Denis Kovalevich, TechnoSpark: “We don’t need business geniuses, we need ordinary people who are ready to do entrepreneurial job”

Small market. Big ambitions.

Despite large investments, Russian scientific developments are almost unaffected by monetization; the reason of this is that development tasks are set by academics, not entrepreneurs. For example, during the first 2-3 years we were very keen on lasers: Troitsk is almost the “laser capital” of Russia, there are three dozens of scientific groups here that deal with this area. We thought it was a Klondike! There must be a business in it! But the old blueprint for lasers only produced one worthy business in ophthalmology.

We regularly buy global technologies and transfer them to Russia. This is even despite the sanctions. In autumn 2014, at the peak of the foreign policy crisis, we agreed with our Belgian and Dutch R&D partners to have one of our companies joined the owners of a package of advanced technologies for photovoltaics integrated in surfaces. Today, we are making joint products using this intellectual property with several large Russian companies and are preparing for construction of the first solar roofs.

Denis Kovalevich, TechnoSpark: “We don’t need business geniuses, we need ordinary people who are ready to do entrepreneurial job”Russia is a small technological market by international standards, so any ambitious company here must be global

In California alone, technology companies that buy products from other technology companies are far larger than in Russia. But this only forces us to build export-oriented businesses from the start. For example, we have a company that is engaged in development and production of logistics robots (these are self-propelled carts that drive through warehouses, transport goods and replace workers), that company is producing the machines both in Russia and in Northern Europe. Both Russia and countries abroad have their advantages: in Russia, labor and some other items of expenditure are cheaper, but in Europe there are more developed contract infrastructure and far more customers per square kilometer.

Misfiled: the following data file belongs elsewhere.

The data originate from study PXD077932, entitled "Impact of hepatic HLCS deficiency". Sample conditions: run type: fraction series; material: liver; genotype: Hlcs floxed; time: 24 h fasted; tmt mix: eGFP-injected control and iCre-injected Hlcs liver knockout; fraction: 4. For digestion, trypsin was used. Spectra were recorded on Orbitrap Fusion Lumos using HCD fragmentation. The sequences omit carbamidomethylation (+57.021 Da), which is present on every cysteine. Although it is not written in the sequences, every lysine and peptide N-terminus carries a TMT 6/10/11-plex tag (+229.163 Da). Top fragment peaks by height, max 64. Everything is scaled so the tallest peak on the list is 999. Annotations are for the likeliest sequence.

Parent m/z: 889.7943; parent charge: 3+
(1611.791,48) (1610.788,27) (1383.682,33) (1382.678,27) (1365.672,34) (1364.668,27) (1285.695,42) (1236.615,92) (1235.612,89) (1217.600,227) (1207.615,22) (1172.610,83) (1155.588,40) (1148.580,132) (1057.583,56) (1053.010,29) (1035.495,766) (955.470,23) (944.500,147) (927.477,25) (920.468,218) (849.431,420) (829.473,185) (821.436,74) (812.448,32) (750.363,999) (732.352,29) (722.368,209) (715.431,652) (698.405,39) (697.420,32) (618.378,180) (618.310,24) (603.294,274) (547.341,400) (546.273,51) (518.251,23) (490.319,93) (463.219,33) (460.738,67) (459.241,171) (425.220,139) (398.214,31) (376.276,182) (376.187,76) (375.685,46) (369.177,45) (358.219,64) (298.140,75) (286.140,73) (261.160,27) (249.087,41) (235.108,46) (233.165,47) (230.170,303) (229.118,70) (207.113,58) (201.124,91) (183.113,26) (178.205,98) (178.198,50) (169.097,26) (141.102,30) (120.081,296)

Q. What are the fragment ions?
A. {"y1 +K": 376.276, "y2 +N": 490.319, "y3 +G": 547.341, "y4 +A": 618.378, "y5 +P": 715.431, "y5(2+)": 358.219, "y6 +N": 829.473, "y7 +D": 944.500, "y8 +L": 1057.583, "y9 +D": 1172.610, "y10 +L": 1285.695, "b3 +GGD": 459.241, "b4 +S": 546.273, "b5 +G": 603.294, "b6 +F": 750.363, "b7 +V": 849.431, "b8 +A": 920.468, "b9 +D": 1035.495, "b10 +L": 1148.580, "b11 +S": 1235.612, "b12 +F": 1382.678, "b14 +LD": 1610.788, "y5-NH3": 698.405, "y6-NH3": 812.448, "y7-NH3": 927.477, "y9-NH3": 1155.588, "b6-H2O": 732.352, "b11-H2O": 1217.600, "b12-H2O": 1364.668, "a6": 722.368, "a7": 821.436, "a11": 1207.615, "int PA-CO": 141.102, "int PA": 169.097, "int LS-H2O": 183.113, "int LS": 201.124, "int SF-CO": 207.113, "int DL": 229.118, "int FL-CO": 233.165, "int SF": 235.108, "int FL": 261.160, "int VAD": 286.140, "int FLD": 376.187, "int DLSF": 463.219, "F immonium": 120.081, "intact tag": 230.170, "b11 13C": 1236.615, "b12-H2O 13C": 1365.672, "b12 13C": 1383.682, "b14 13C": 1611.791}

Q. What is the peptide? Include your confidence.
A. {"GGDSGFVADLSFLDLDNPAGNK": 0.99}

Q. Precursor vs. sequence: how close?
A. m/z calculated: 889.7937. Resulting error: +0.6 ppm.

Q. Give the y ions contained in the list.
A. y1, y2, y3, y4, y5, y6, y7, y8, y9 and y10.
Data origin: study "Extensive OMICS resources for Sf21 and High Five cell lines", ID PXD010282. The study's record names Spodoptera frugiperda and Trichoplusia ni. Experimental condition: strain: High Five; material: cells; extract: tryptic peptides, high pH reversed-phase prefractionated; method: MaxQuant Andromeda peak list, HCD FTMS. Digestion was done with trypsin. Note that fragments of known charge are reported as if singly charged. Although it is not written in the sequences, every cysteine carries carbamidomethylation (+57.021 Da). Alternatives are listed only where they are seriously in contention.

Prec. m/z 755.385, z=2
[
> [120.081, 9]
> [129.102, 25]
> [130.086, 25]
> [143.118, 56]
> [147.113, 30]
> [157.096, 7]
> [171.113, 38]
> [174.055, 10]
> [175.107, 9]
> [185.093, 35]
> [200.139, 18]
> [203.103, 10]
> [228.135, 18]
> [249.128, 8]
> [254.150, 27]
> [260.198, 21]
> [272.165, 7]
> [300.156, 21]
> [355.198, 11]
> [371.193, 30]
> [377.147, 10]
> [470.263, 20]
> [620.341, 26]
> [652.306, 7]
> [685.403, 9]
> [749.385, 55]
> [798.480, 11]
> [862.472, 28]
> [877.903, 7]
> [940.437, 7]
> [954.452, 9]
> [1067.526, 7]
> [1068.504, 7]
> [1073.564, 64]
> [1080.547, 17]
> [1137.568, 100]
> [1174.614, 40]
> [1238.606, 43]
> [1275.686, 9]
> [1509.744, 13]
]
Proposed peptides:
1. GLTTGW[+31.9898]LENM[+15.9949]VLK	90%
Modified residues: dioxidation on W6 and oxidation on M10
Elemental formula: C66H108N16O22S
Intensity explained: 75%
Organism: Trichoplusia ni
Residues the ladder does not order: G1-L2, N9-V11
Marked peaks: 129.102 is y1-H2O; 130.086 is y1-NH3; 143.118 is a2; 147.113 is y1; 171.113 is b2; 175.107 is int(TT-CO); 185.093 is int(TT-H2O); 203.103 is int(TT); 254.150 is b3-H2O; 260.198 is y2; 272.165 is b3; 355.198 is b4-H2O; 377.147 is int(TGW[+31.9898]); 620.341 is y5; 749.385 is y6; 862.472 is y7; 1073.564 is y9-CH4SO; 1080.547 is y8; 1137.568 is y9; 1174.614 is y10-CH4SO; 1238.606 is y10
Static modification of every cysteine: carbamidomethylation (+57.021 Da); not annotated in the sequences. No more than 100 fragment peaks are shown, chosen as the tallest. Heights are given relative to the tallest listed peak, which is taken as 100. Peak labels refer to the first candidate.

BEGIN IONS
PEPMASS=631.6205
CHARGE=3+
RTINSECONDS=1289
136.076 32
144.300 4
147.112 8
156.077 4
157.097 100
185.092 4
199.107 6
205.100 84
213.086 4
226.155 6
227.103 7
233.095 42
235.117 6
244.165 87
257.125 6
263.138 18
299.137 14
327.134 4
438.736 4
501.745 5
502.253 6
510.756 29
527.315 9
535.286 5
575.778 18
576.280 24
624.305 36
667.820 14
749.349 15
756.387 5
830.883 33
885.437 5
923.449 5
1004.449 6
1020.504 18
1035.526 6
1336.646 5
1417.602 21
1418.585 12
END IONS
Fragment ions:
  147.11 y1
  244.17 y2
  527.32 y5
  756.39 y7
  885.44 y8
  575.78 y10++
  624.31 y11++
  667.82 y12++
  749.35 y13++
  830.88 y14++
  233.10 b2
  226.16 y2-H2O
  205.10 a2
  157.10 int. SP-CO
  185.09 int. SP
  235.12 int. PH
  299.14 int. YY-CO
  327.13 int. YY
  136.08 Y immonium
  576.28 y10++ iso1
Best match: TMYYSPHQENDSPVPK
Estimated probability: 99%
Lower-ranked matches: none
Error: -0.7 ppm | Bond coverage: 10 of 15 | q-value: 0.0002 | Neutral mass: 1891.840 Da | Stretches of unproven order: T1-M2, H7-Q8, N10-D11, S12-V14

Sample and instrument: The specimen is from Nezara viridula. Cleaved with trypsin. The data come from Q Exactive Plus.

We will never be interested in cryptocurrency, media, social media, fintech, i.e. purely IT solutions: 75% of all new companies in the world are concentrated there, and competition there is thousand times higher than in the remaining 25%. If I am making robots, I know all my competitors. But if I were working on a social network, I would have thousands of competitors, and I couldn’t know who all of them are. Without knowing your niche inside out, you cannot be successful.

In any industry, there are a lot of empty niches and problems that no one is solving; in order to be able to see them, you have to be very “tuned in”. For example, a year and a half ago our biotechnological group set up a startup that creates a technology for rapid diagnostics of wellbore water for oil industry. The bottomline is as follows: the older the well, the more bacteria corroding facilities are contained in its waters. In order to suppress bacteria, regular diagnosis is needed — currently, it takes over a week because it is done in special laboratories, and therefore during these weeks and months the equipment is rapidly deteriorating. We are developing a solution for diagnostics directly at the well. This problem — and a chance for business — cannot be seen “from the outside”.

Business can only be built on the type of technology that allows you to reduce the cost of the product. For example, over the past 10 years the cost of metal 3D printing has decreased several times, and modeling and 3D design processes have accelerated; this has allowed us to create the company TENmedprint which prints individual titanium endoprotheses and medical implants. If you are not entirely sure of the point where particular technology is ready for industrial use and how much more needs to be invested in it, it is impossible to make calculation as an entrepreneur.